It’s an exciting time of year for Alex Rodriguez. The 14-time Major League Baseball All-Star is part of Fox Sports’ MLB postseason studio analyst team, alongside Derek Jeter, David Ortiz and Kevin Burkhardt.
The former Seattle Mariners, Texas Rangers and New York Yankees player is also preparing for the 2023-24 NBA season as co-owner of the Minnesota Timberwolves. Rodriguez and business partner Marc Lore made a $290 million payment in March, the second payment to become owners of the Timberwolves and Minnesota Lynx, who now own 40 percent of the franchises.
Amid all of this, Rodriguez added a dental ambassador role to his rotation. He announced in May that he had early-stage gum disease and was one of an estimated 65 million Americans with the disease. And when he first found out, anxiety set in.
“The first thing you do is panic when you hear those words,” Rodriguez said. “My dentist assured me that there was a good treatment and I started treatment. I go there about every three months.
It’s a balancing act that’s not designed for everyone. But it’s also a balancing act that Rodriguez has made routine.
Of all his endeavors, the Timberwolves currently occupy the most headspace. The NBA regular season begins this week, and the Timberwolves open their season Wednesday in Toronto against the Raptors.
“I have my hands full thinking about how we could bring a championship to Minnesota,” he said.
Rodriguez, the businessman, continues to follow a post-sports path similar to that of NBA legend Magic Johnson, whom he considers a friend and mentor. Johnson has been a basketball analyst and now has ownership stakes in the Los Angeles Dodgers and Washington Commanders.
“He’s my hero,” Rodriguez said. “They say sometimes you don’t want to meet your heroes, but he’s one when you meet him, you’re a bigger fan of him. And 25 years ago, he kind of opened his books and showed me how he got started.
Johnson’s immediate goal was to place businesses in underserved black and brown communities. Rodriguez wants to do something similar while staying close to baseball. Rodriguez added that he aims to expand his platforms in real estate, social media and e-commerce, among other topics.
With a highly anticipated Game 6 of the National League Championship Series between the Arizona Diamondbacks and the Philadelphia Phillies Monday afternoon and an equally anticipated Game 7 of the American League Championship Series between the Astros of Houston and the Texas Rangers later in the night, the sport Rodriguez played professionally for more than 20 years. years will continue to hold his attention. He’s excited about the potential storylines for this year’s World Series.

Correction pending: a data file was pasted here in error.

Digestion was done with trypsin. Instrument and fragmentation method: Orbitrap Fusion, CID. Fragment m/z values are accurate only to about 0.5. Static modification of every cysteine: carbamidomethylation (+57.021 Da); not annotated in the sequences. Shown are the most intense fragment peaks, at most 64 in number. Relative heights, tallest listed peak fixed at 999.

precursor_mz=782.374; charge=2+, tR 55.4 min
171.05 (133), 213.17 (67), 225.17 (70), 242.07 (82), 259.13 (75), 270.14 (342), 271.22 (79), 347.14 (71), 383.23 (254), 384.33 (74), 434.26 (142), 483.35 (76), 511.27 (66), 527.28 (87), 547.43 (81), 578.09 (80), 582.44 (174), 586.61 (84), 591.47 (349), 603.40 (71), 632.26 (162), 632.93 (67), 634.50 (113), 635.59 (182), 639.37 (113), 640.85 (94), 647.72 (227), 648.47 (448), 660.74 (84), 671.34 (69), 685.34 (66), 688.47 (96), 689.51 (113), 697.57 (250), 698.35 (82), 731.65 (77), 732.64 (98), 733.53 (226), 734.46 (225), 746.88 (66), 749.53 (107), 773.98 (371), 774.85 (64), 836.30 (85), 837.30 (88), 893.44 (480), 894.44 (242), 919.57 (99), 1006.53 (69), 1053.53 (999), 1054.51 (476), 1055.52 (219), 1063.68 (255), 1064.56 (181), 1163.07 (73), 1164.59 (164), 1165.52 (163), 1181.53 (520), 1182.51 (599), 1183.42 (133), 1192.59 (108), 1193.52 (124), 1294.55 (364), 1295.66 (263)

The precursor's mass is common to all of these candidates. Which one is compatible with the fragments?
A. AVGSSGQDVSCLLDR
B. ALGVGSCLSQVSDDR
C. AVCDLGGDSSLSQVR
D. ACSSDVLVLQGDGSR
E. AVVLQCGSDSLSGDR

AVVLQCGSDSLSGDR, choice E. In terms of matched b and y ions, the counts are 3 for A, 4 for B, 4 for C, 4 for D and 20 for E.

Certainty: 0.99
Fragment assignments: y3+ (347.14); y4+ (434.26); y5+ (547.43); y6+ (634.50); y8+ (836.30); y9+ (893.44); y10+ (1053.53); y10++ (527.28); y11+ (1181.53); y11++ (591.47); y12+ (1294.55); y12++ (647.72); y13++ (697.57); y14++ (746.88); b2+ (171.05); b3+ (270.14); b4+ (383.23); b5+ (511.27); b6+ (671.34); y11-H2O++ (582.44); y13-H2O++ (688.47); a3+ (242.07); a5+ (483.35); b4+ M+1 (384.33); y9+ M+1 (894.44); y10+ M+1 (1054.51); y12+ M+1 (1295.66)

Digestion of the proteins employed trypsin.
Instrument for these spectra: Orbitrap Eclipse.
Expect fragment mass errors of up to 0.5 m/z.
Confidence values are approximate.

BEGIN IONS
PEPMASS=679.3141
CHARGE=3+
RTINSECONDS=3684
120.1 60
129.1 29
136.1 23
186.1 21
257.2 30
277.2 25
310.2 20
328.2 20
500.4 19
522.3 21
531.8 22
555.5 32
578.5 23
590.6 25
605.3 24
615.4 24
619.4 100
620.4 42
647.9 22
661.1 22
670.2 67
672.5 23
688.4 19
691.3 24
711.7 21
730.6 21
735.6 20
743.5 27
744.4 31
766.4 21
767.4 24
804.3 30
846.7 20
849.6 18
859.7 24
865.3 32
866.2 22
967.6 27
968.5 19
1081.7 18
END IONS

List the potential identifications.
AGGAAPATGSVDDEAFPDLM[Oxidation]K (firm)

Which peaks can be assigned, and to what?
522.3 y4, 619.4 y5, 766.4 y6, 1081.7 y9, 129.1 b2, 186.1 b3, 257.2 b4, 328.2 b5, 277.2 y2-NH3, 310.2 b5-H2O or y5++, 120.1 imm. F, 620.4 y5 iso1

The entertaining playoff matches were added bonuses to the chemistry and camaraderie Rodriguez enjoys with the Fox team. He has known Ortiz and Jeter for more than 30 years and said Burkhardt was a “star” at Fox.
Continuing his professional journey, Rodriguez became involved in a personal campaign to raise awareness about gum disease. It has partnered with oral care company OraPharma to provide education about the condition and encourage regular checkups and treatment.
A recent study from the CareQuest Institute for Oral Health found that oral health disparities affecting the most vulnerable populations across the United States “particularly impact Latino communities.” Additional studies show that gum disease may be associated with an increased risk of other chronic diseases like diabetes and cardiovascular disease, which also have a major impact on the Latino community.
This is why Rodriguez is passionate about this cause: helping to provide knowledge, facilitate access to dental care and combat the factors that impact access to care.
“It’s one of those things where you don’t have to have a scientific reason for it,” said Rodriguez, who also reiterated that he was not a player who chewed tobacco, “just chewing -gum.”
Common gum disease systems include bleeding during or after brushing your teeth and red or swollen gums.
“I know that, at least in my community, we don’t like going to the dentist,” he said. “But you have to go there, be proactive. Make sure you have it or don’t have it. And if you have it, everything is fine. The sooner (you learn), the better. Get it treated. Get in front. Go from there.
As the week continues and the Timberwolves prepare for the start of the NBA regular season, Rodriguez becomes more and more excited about the team’s possibilities. He said he attended about 50 games last season and spoke often with basketball, business and community officials from the franchise.
He likes the potential of a team that reached the playoffs last season as an eighth seed (losing to the eventual champion Denver Nuggets in the first round) and has a budding superstar in Anthony Edwards, in addition to the big man combination of Karl-Anthony Towns and Rudy Gobert.
Rodriguez is also excited about what can happen off the field in the city of Minneapolis, which he called “a very underrated city.” He noted that Minnesota has 15 Fortune 500 companies and that sports in the Minneapolis area have the potential to bring the community together more — especially after the death of George Floyd in 2020.
“Obviously, George Floyd was a huge blow to this community, but I’m starting to see things happening in the downtown area,” Rodriguez said. “People are starting to come back.
“The great thing about the Vikings, Wild, Twins, Timberwolves and Lynx is that sports has the power to bring people together. Music and sport are the pillars that can bring communities together.
(Photo: Steph Chambers/Getty Images)